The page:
CIOs signal hybrid work will power tech spending through 2022
Throughout the pre-vaccine COVID era, information technology buyers indicated budget constraints would squeeze 2020 spending by roughly 5% relative to 2019 levels. But the forced march to digital, combined with increased cybersecurity threats for remote workers, created a modernization mandate that powered fourth-quarter spending last year.
This momentum has carried through to 2021. Although COVID variants have delayed return-to-work and business travel plans, our current forecast for global IT spending remains strong at 6% to 7%, slightly down from previous estimates. But the real story is that chief information officers and IT buyers expect a 7% to 8% increase in 2022 spending, reflecting investments in hybrid work strategies and a continued belief that technology remains the underpinning of competitive advantage in the coming decade.
In this Breaking Analysis, we’ll share the latest results of Enterprise Technology Research’s macro spending survey and update you on industry and sector investment patterns.
Key takeaways from ETR’s latest demand-side survey
Based on ETR’s latest survey, currently with 869 responses as shown above, we expect a slight pullback in spending expectations from CIOs and IT buyers to roughly 6% to 7% down from 7% to 8% earlier this year, reflecting caution over return-to-office strategies. But buyers continue to expect robust spending into next year as they support hybrid models, modernize their headquarters infrastructure and continue to move forward on digital transformation efforts.
Cybersecurity and cloud remain the top two priorities ,with data initiatives overtaking collaboration and productivity on the priority list – although all three of these areas remain strong, as does robotic process automation.
Organizations now expect about 44% of employees to be working in a hybrid model over the long term, with 37% currently working in a hybrid fashion.
Transformation drives tech spending through 2022
The chart below compares the spending growth expectations from the March, June and September 2021 ETR surveys.
These are not radical changes, as you can see by the downward trajectory of the yellow bar. It reflects the reality of the continued uncertainty caused by the pandemic. Organizations are dealing with that reality and remaining flexible with regard to strategies and spending outlook. But the 2022 bar on the far right at 7.5% is telling, as buyers expect spending levels in 2022 to outpace historical norms.
We believe this pattern reflects two factors: 1) The slight slowdown in second-half 2021 spending is shifting into 2022; and 2) CEOs recognize the strategic imperative and urgency of transforming their organizations and the importance of technology as an accelerant.
Spending shifts are across the board
As shown below, only Latin America, Industrial/Materials/Manufacturing and Retail/Consumer show an uptick from previous surveys, with Non-profits, Education, Energy and APAC showing the steepest downward spending revisions in the latest survey.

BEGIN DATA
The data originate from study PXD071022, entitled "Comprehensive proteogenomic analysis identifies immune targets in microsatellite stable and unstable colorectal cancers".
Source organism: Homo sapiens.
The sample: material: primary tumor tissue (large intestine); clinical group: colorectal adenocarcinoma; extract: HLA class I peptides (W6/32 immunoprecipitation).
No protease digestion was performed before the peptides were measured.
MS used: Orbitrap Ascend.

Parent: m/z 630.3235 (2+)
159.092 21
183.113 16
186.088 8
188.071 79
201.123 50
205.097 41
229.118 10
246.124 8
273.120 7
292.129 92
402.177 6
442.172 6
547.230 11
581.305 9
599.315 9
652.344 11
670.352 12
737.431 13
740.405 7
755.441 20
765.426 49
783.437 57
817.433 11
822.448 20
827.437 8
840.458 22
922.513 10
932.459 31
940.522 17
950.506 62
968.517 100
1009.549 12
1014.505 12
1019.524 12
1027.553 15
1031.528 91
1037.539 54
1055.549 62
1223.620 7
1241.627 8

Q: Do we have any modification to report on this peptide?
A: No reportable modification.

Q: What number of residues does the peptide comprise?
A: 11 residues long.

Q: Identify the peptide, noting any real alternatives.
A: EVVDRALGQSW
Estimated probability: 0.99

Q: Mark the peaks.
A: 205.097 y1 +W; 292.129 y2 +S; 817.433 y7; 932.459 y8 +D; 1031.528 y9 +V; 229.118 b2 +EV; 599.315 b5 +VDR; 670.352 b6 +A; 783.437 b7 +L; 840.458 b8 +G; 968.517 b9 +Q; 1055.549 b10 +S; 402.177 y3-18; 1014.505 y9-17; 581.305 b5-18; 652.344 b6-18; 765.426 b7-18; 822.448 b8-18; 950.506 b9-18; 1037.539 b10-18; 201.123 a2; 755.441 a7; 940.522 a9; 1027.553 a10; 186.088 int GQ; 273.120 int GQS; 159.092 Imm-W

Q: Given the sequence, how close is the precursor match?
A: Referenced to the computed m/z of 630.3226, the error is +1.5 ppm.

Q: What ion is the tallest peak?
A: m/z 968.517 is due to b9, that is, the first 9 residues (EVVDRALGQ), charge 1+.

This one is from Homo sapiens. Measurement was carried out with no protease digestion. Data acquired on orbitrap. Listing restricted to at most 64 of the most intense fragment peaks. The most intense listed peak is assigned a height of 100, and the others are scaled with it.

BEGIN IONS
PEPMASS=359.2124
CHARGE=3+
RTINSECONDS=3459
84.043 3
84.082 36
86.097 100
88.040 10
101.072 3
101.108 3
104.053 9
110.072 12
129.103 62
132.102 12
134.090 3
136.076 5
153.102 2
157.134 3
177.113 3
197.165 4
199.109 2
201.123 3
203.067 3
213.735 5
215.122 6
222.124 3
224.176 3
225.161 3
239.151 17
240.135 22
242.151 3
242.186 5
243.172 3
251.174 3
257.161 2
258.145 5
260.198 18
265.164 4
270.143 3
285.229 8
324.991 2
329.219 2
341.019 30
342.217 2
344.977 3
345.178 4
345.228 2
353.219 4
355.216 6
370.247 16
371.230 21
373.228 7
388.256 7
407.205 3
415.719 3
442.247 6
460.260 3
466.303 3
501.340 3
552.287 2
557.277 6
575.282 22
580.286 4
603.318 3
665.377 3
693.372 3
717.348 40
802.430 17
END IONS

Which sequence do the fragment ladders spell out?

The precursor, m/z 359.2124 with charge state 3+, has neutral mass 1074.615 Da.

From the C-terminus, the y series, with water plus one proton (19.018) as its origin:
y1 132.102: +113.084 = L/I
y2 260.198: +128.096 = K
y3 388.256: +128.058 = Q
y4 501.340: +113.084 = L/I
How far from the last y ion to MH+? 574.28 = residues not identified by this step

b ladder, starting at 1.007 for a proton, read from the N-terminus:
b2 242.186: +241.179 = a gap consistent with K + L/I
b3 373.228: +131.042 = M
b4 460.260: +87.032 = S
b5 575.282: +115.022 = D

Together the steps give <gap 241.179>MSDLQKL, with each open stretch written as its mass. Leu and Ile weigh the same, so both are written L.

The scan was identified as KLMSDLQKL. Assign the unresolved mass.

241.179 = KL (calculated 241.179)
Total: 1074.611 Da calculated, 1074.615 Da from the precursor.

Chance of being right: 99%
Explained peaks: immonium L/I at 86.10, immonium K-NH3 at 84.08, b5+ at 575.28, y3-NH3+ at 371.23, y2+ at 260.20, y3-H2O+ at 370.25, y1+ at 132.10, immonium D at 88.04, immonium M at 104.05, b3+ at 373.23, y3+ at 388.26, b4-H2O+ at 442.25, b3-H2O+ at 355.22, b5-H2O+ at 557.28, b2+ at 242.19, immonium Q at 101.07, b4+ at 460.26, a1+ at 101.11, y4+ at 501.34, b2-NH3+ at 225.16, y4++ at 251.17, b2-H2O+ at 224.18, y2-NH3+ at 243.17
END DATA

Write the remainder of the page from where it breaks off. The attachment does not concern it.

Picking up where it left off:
Spending outlook for 2022: broad-based and strong
The chart below shows that generally, the outlook for 2022 spending is robust, with retail, consumer and government spending leading the charge.
Only the historically cautious education sector stands out as noticeably softer than the pack, but even so, its spending outlook is comparable to historical norms. Be careful putting too much emphasis on Latin America, since the Ns are small as noted by ETR in the callouts.
Cybersecurity and cloud remain the top 2 priorities
This picture below has been consistent for several quarters. ETR asks respondents to rank their spending priorities. The chart shows the results for the top technology sectors cited. Note: This data only shows the top seven sectors so even though RPA appears down on the list it maintains one of the highest rankings in the survey.
Cybersecurity stands out above the rest, with cloud migration remaining very strong. The data sector – analytics and data warehousing – has overtaken collaboration and productivity as the No. 3 priority. However, collaboration remains strong, as do networking, artificial intelligence and robotic process automation.
Some vendor standouts within the top seven sectors
Let’s dig into some of these sectors to see which vendors are showing spending momentum. The chart below shows Net Score or spending velocity on the vertical axis and Market Share or pervasiveness on the horizontal axis. We’ve filtered the data on the seven sectors cited as the top priorities in the survey and have highlighted some of the names that stand out. The red dotted line at 40% on the Y-Axis represents elevated levels in our view.
In addition to the large cloud players, especially Amazon Web Services Inc. and Microsoft Corp., Snowflake Inc. continues to hover at nearly its 80% Net Score level. Some others that we haven’t cited as much that are popping up – either with spending momentum or showing a larger presence in the market within these sectors. For example, Cockroach Labs Inc. and Databricks Inc. are showing momentum. Although their presence on the horizontal axis is not as high, their spending momentum is notable.
ThoughtSpot Inc., the AI specialist, hovers well above the 40% red line. Datadog Inc. also stands out. In networking, Arista Networks Inc. shows momentum and Cisco Systems Inc.-owned Meraki, which has a large presence in the data with well over 100 mentions, is notable at the 40% line. Monday.com Ltd. has also hit our radar in collaboration and Twilio Inc. is also strong.